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Lititz, celebrated for its beckoning, pedestrian-friendly, tree-lined downtown, isn’t taking success for granted.
Borough leaders think even more can be done to make the small town, population 9,200, an appealing place to live, shop and play. They are weighing measures with the potential to expand the reach of its charming central business district and also to entice developers to build homes for a wide range of incomes.
The plan aligns with the county planning commission’s push to provide for more affordable housing countywide and to save farmland by redeveloping underused spaces in the county’s 18 boroughs and other built places.
A hearing on the amendments to the zoning ordinance is planned for 7 tonight at borough hall, 7 S. Broad St.
But achieving an enhanced vision for Lititz won’t be easy, quick or cheap.
A major legacy issue poses a stumbling block to expanding the borough’s successful downtown. It’s the mostly paved, largely barren industrial area along tiny Lititz Run that, like a wedge, divides the shops and eateries along East Main Street from pleasant residential neighborhoods to the north.
A pair of infrequently used train tracks also parallel the eastward-flowing Lititz Run. In addition, a 16-acre, 100-year floodplain severely limits what can be built near the stream.
But Elijah Yearick, the borough’s planning director, thinks the zoning changes, if approved, would open the door to transforming the problematic Lititz Run area into an asset.
Under the proposal, 33 acres now zoned for industrial uses — from warehouses to car washes — would be rezoned into a new Lititz Run Revitalization District. It would prioritize small-scale commercial and housing development — much of it facing the stream and helping to make it a place to stroll and appreciate — almost like an extension of popular Lititz Springs Park just to the west.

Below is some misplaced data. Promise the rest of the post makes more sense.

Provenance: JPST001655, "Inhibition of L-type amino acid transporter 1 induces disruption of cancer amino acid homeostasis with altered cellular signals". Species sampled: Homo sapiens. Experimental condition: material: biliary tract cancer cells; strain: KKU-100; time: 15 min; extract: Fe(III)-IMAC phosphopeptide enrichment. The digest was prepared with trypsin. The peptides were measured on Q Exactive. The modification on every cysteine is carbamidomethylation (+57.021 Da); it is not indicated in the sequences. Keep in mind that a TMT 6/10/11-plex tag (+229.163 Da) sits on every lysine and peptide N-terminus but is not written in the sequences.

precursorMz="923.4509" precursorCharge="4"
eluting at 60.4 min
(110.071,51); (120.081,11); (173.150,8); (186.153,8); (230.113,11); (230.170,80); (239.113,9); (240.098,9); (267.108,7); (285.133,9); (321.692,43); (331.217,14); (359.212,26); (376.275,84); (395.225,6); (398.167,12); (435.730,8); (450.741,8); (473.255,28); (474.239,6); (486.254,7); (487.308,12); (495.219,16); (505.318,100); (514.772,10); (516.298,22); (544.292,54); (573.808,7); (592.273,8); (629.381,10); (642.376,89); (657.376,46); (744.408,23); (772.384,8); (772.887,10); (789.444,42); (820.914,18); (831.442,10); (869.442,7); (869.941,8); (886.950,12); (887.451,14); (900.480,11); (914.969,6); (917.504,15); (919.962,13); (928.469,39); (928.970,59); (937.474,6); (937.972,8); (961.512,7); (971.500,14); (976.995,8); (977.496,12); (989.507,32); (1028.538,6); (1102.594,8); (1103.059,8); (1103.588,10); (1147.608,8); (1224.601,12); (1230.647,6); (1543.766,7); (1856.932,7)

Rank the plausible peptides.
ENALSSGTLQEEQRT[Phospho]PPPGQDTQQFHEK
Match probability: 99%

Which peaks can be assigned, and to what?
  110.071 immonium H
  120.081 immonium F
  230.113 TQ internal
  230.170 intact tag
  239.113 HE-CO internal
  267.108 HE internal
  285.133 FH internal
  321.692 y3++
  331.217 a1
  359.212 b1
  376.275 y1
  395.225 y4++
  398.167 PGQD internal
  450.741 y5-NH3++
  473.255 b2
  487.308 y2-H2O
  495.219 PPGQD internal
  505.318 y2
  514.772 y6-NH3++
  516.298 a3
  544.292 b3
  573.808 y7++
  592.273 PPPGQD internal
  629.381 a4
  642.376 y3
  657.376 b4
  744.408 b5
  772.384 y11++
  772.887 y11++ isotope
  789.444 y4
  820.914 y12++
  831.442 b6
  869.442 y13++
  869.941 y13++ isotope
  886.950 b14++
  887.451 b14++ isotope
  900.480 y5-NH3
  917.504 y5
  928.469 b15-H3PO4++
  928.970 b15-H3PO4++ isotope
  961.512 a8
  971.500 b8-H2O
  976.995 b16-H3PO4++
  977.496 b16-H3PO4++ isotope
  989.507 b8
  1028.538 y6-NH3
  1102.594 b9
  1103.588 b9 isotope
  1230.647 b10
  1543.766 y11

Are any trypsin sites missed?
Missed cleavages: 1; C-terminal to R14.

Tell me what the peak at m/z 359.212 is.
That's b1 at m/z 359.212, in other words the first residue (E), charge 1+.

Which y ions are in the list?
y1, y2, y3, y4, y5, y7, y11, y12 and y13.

Sections of three streets that cross the stream — Broad, Cedar and Water — would also be open to shops and upper-story housing, a mix that would blend with downtown, Yearick said.
The borough would require new buildings to have facades and design features compatible with the downtown’s traditional look, standing as high as five stories, and in some cases, six.
All of this may take 20 years to accomplish, Yearick said, “but I think we can create something that is enjoyable for the whole community and for people visiting,” including users of the seven-mile Warwick to Ephrata Rail Trail, under construction, that potentially could extend into downtown Lititz.
“It’s like a puzzle. You have to wait for all the pieces to come together,” said Doug Bomberger, a former borough council member and an owner of commercial and industrial properties north of Lititz Run. “We feel (the rezoning) is a positive opportunity to try to do something beyond what we’re doing now. We want to complement and enhance all the great things happening in town.”
The other major zoning change would allow housing developers to build three more units per acre for every affordable unit built. Builders often respond to such an incentive because denser projects are generally more profitable.
A qualifying rental unit would be one affordable to a tenant earning up to $56,880, and a qualifying home for sale would be affordable to a buyer earning up to $81,765.
“We’re hearing again and again that people perceive the borough as pricing them out,” Yearick said. “We don’t want to become a community just for the wealthy.”
James Cowhey, the county’s planning director, called Lititz’s affordable housing bonus “an important step towards supporting growing businesses and the workforce in the region.”